New Year's Eve celebrations: World welcomes 2018
The New Year has officially begun in much of the world, with cities around the globe celebrating the start of 2018 beginning with the Pacific Ocean nations of Samoa, Tonga and Christmas Island/Kiribati.
The last places on Earth to see in the New Year are minor outlying US islands like Baker Island and Howland Island - although these are uninhabited. The last inhabited island is American Samoa which will welcome 2018 when it's 11am in London on January 1.
Across the pond, New Yorkers have been told to prepare for one of the coldest New Year celebrations on record.
Revellers have been urged to bring handwarmers, wrap up warm and avoid alcohol as they flock to Times Square, which is due to hit a frosty 11 Celsius, which would tie for second place with 1962. The coldest ever recorded New Year's Eve at Times Square was in 1917, when it was -17 Celsius at midnight.
Drinking alcohol is warned against because it causes body temperature to drop faster. Partygoers have been told to cover all exposed skin.
It is finally the UK's turn to welcome in 2018 and London does it in usual style with a massive fireworks display over the Thames in front of the Houses of Parliament.
Hundreds of thousands took to the streets to watch dazzling fireworks and join lively celebrations across the UK.
Crowds swamped the banks of the River Thames in London for the 12-minute display after Big Ben's bongs rung out across the capital at midnight, having been turned back on for the festive period.
More than 100,000 ticket-holders watched London's New Year's Eve fireworks, which featured a soundtrack dominated by women to mark the centenary of women being granted the vote.
Songs by Aretha Franklin, Annie Lennox, Ariana Grande, Dua Lipa and Florence Welch were among those included in the women-only second half of the world-famous show.
More than 10,000 fireworks lit up the capital's sky during that sold-out event, prompting huge cheers from the lively crowd.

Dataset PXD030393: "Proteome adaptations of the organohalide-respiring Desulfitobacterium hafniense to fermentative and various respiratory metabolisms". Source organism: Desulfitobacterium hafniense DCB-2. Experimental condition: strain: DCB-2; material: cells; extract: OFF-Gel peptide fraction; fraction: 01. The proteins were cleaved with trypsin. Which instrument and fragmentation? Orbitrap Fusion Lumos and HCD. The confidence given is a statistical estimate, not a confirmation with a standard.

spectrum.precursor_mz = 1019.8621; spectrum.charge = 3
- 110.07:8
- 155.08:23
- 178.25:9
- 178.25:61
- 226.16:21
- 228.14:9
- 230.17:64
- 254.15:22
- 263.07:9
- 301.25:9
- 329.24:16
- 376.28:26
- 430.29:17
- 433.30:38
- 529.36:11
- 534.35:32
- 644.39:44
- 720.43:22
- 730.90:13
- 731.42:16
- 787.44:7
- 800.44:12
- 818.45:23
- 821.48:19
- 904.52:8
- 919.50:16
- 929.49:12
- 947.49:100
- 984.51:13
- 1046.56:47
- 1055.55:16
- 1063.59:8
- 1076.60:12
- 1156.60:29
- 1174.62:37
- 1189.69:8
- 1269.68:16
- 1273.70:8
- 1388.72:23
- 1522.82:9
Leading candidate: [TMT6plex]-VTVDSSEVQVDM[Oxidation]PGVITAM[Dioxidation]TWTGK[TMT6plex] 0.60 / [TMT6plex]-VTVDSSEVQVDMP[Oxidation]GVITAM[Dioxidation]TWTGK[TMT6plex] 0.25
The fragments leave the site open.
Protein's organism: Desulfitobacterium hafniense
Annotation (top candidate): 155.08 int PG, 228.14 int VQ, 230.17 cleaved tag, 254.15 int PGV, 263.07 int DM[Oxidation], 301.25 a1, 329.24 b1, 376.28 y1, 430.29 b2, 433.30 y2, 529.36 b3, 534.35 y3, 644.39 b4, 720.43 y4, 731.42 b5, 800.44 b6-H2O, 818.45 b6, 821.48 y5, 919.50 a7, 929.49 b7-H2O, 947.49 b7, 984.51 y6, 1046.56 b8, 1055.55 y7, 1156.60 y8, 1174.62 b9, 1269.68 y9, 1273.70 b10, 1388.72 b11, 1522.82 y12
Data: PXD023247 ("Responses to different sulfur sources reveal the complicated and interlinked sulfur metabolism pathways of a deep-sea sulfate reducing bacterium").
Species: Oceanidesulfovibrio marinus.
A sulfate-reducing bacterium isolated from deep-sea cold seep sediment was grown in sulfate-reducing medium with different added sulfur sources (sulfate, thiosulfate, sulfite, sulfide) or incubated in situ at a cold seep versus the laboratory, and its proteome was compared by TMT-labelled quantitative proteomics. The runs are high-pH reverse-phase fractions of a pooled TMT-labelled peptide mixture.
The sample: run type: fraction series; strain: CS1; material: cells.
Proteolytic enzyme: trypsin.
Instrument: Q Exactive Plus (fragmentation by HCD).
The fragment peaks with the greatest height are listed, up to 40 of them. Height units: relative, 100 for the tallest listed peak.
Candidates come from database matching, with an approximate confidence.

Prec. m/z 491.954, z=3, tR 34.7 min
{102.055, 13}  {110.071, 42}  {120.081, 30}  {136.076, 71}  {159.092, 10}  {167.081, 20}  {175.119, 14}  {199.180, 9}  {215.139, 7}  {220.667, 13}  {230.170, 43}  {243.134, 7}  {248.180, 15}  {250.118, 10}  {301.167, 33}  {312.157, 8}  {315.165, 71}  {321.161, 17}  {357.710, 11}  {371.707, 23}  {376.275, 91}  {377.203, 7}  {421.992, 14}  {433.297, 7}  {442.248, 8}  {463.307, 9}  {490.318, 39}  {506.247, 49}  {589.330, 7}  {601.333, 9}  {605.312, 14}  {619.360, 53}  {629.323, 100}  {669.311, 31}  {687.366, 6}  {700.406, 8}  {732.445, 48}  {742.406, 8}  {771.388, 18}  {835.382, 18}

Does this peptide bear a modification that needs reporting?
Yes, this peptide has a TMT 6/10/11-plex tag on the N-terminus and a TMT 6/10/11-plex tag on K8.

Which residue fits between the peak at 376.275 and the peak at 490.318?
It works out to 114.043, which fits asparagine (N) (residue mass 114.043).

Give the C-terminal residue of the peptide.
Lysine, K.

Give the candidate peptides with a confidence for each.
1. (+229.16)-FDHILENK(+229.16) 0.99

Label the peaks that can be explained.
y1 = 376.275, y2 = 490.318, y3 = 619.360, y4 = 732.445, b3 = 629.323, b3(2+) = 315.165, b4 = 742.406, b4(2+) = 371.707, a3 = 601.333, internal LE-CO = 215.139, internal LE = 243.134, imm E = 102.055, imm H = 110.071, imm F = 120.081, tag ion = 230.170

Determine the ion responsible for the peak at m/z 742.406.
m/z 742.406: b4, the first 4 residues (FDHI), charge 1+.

Scotland Yard confirmed fewer Metropolitan Police officers were working during this year's celebration, but security at the event appeared tight, with armed police on patrol and security barriers erected.
The huge event took place at the end of the year which saw London hit by four terror attacks.
Edinburgh's Hogmany is in full swing
Torchbearers blazed through the city accompanied by a cast of pipers and drummers with the procession starting at St Giles cathedral and making its way down the Royal Mile towards Holyrood Park, passing Scottish Parliament and the Palace of Holyrood House.
Revellers braved blustery conditions to enjoy Hogmanay celebrations, after Storm Dylan earlier threatened to cause disruption.
Gusts of up to 76mph were recorded in parts of Scotland on Sunday afternoon but conditions calmed, allowing one of the world's biggest street parties to go ahead as planned.
Tens of thousands saw in 2018 against the backdrop of Edinburgh Castle.
Underbelly, which is producing the event for the first time, promised the "best party ever" for the 75,000 people attending, with live music, DJs, street entertainment and the "ultimate fireworks display" from Edinburgh Castle.
Rag'n'Bone Man is headlining Concert in the Gardens, with Declan McKenna and Nina Nesbitt as support acts, while those performing on the three Street Party stages include The Human League, Sacred Paws, Treacherous Orchestra and Huey Morgan.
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